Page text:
Sibling rivalries and other tales of sisterhood

Freedom's Cause - Sylvia Pankhurst
July 23, 2004

The Votes for Women campaign never went away. Last October, commemorations marked the suffragette centenary of the Women's Social and Political Union (WSPU). Earlier, the 75th anniversary of winning the vote in 1928 for all women over 21 was celebrated. And some two years ago, the pioneering Fawcett Library was magnificently relaunched as the Women's Library.

At that time, The Times Higher featured a bitter spat between rival Pankhurst biographers Martin Pugh and June Purvis. With so many books appearing, writers on the suffragette movement draw liberally on other authors. So much so that they may end up feeling like Jerome K. Jerome's hapless visitors lost in the Hampton Court maze in Three Men in a Boat , forever recognising well-worn passages trodden earlier. For new suffrage evidence may now be harder - though not impossible - to come upon.

Here, Fran Abrams and Shirley Harrison, both journalist-writers synthesising the rich literature, have written for the general reader rather than the academic market. Nothing wrong with popular. But do they offer clear, lively introductions for new Votes for Women readers?

Certainly, Abrams' Freedom's Cause presents a dozen very readable pen-portraits of household names - Emmeline Pankhurst, of course, and suffragette martyr Emily Wilding Davison - and of those less-familiar names, such as the disabled suffragette May Billinghurst. Keir Hardie is there, as is Annie Kenney, though oddly no suffragette from the Women's Freedom League, the important group that broke away from an undemocratic WSPU in 1907.

One chapter, "Millicent Fawcett - pacifist warrior", is a slight misnomer. Fawcett, vigorously supporting both the Boer and First World Wars, was no pacifist; and she was a wily constitutional operator rather than a "warrior". Certainly, Abrams salutes Fawcett's lifetime of patient diplomacy, arguing she "did more than any other individual to win the vote for women". She illuminates how, once WSPU militancy escalated, Fawcett, reluctant to condemn suffragette violence publicly, vented her frustration in private: "There seems very little probability that the militants will cease from outrage. I think they would rather lose Women's Suffrage than give up their own way of demonstrating." Fittingly, Fawcett was in the House of Commons in 1928, the year before she died, to see the full enfranchisement of women enacted.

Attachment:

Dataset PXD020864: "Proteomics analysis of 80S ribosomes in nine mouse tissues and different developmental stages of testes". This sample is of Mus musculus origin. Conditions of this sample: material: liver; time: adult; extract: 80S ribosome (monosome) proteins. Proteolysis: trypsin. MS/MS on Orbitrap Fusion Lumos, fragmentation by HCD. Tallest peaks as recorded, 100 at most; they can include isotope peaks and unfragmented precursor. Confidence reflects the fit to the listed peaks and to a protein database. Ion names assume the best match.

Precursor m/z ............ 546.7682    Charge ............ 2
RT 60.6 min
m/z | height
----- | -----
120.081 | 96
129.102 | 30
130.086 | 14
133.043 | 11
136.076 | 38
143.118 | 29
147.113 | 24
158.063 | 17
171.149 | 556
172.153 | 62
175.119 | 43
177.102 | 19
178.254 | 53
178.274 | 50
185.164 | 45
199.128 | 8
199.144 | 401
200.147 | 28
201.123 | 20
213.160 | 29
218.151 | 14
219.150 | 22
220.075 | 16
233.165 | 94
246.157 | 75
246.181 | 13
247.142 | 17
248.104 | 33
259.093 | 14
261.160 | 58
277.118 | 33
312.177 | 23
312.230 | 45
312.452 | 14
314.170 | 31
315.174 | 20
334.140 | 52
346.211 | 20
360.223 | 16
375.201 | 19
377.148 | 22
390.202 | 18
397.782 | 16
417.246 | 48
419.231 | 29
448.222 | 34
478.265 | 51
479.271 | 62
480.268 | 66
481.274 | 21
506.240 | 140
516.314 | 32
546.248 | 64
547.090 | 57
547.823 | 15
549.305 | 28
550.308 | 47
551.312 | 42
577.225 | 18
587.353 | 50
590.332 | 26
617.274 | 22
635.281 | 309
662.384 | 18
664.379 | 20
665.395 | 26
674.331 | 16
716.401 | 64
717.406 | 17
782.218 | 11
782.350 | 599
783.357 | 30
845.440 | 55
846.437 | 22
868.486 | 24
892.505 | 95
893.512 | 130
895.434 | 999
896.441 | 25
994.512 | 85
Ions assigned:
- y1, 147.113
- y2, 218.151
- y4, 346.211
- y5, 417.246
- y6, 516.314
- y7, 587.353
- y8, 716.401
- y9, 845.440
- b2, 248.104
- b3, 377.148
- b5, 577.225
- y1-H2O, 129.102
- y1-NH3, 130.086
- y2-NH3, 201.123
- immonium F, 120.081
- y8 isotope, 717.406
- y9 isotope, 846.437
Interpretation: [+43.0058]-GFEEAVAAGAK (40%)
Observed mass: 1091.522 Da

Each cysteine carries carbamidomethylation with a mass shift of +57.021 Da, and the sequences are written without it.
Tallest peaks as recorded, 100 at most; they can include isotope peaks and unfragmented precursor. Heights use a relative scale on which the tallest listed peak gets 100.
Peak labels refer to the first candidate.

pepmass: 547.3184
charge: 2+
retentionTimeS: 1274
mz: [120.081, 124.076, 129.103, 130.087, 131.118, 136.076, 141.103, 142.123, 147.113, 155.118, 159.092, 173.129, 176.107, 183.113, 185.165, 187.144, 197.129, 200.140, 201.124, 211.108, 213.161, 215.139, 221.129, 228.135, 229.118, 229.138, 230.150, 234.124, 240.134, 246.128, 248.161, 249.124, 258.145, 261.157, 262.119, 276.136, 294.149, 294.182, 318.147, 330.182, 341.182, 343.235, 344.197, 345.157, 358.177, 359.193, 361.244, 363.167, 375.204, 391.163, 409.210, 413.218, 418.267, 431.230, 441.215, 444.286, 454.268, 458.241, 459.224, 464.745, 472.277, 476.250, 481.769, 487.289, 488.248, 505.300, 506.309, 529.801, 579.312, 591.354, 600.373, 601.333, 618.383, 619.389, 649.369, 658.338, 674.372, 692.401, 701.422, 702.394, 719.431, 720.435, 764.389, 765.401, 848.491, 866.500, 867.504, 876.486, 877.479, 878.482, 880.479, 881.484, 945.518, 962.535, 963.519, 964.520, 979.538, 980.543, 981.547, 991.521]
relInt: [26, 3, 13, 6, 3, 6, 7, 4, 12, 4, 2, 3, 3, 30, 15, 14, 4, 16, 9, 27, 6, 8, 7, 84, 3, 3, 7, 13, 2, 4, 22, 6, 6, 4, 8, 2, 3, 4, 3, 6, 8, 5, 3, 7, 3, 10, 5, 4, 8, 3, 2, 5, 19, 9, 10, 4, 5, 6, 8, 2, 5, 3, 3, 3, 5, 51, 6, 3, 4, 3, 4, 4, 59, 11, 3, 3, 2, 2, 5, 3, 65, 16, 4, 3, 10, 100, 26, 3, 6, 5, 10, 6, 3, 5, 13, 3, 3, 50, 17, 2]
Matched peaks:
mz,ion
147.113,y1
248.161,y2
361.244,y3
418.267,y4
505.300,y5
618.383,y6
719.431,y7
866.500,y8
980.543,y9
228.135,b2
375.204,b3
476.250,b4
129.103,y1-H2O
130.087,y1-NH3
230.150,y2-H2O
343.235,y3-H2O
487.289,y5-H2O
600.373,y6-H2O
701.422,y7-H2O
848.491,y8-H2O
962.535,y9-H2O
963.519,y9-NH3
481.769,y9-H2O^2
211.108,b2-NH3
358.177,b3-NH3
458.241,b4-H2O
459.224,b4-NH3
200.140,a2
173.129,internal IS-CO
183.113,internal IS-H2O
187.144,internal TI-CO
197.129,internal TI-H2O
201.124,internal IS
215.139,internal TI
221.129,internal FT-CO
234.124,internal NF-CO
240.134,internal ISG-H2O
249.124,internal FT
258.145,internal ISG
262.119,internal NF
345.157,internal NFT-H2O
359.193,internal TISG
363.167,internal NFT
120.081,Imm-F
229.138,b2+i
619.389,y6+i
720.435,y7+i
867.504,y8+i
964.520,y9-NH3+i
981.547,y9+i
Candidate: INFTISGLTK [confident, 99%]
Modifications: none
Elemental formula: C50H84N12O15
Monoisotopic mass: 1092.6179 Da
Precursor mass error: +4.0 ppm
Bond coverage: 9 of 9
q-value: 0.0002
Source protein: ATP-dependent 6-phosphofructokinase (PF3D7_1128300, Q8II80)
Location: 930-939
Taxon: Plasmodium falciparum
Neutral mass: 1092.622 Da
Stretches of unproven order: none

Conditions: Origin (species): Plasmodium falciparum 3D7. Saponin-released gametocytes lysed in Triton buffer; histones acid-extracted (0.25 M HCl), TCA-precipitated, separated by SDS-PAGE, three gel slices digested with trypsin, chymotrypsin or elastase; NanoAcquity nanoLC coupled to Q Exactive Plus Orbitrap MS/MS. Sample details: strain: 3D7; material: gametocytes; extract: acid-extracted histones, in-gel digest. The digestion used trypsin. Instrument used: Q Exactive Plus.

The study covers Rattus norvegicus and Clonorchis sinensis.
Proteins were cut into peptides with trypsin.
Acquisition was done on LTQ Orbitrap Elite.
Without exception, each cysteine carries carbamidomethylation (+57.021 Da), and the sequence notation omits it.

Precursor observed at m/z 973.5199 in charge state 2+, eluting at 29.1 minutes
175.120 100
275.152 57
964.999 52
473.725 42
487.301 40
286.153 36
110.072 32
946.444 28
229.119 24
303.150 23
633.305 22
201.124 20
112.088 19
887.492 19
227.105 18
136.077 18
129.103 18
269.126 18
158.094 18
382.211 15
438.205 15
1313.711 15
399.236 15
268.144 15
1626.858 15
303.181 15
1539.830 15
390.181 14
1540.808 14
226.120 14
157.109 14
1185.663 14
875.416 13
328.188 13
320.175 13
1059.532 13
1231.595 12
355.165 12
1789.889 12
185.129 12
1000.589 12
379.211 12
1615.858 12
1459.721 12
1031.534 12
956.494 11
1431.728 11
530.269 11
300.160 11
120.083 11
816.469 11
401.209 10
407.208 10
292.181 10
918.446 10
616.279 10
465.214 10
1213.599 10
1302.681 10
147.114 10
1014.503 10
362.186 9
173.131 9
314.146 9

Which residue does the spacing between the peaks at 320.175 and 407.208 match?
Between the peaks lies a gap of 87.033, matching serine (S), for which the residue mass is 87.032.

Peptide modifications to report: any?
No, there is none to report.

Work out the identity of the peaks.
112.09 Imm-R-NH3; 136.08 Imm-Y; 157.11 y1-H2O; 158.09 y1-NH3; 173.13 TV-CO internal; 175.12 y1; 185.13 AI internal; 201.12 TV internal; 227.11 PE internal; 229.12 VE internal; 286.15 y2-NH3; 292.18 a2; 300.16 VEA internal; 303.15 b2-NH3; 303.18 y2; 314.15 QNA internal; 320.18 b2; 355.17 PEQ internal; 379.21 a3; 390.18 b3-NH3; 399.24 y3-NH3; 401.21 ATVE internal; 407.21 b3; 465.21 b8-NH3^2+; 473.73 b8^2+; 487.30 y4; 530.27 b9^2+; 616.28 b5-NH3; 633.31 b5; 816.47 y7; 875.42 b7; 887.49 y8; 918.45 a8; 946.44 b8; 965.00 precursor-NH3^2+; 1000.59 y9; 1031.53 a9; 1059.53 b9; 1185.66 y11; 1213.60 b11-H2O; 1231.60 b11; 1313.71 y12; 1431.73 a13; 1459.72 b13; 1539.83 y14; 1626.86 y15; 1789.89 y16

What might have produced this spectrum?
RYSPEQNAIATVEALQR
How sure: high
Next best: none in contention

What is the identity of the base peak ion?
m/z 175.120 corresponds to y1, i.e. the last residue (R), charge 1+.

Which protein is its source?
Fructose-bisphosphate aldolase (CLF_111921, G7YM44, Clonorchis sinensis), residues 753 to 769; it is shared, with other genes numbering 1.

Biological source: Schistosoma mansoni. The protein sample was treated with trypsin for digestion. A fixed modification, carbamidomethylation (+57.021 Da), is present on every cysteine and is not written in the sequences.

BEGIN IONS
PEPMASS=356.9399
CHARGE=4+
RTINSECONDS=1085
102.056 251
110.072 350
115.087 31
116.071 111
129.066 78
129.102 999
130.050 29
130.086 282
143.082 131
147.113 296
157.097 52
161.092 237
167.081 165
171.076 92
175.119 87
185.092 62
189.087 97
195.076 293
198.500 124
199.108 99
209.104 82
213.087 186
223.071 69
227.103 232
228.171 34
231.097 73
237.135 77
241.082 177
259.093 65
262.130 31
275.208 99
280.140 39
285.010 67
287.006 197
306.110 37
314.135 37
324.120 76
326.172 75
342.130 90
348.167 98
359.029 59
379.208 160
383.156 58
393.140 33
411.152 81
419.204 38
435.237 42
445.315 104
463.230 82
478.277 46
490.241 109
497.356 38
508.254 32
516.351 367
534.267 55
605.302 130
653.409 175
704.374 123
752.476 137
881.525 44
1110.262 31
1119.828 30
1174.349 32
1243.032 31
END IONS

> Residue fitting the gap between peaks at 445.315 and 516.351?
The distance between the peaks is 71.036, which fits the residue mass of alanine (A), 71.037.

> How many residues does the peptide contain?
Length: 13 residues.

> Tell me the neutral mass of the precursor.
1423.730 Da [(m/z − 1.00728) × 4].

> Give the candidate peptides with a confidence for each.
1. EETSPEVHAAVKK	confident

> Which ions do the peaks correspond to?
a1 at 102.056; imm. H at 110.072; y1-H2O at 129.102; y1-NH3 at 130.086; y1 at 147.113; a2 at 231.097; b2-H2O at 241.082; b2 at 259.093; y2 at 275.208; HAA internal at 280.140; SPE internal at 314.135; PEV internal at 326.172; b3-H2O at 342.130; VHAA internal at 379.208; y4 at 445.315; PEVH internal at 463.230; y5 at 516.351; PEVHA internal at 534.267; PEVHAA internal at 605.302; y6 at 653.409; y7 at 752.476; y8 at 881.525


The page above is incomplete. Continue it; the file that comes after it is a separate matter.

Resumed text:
Many readers will turn to the chapter "Adela Pankhurst - forgotten sister".

Adela remains the unknown Pankhurst - not least because she was "banished" to Australia by her mother in 1914. The only biography of her is out of print, and few researchers have followed Adela's trail out to Australia.

Abrams' clear, perceptive overview tracks Adela from her rather unloved childhood (dismissed, nameless, in her mother's memoirs with her younger brother Harry as "two other children"). Adela believed her patchy education came second to that of Christabel, who studied law, and Sylvia, who studied art. At 18, Adela became a lowly but idealistic pupil-teacher at an elementary school. She later recalled, "I was at last one of the working masses who were to redeem mankind." However, she was present at the founding of the WSPU on October 10, 1903.

Adela gave up teaching and threw herself with passionate ardour into life as a WSPU organiser. In Scotland, after smashing windows, she experienced imprisonment and the new threat of forcible feeding. The examining doctor described her as "a slender under-sized girl", weighing just 7 stone; the medical superintendent of Perth Criminal Lunatic Department pronounced her of a "degenerate type", unfit for forcible feeding. Later, Adela would regale an outdoor audience of 10,000 with tales of her endurance of cold, pain and hunger in prison.

Unsurprisingly, she fell ill. Suspicious WSPU headquarters put her under more scrutiny. Christabel apparently told Sylvia, "I would not care if you were multiplied by a hundred, but one of Adela is too many!" Adela's mother gave her £200 for a horticultural training course and made her promise never to speak on a public platform again. Adela became a gardener, briefly. Then Emmeline gave her enough money for a one-way ticket to Australia.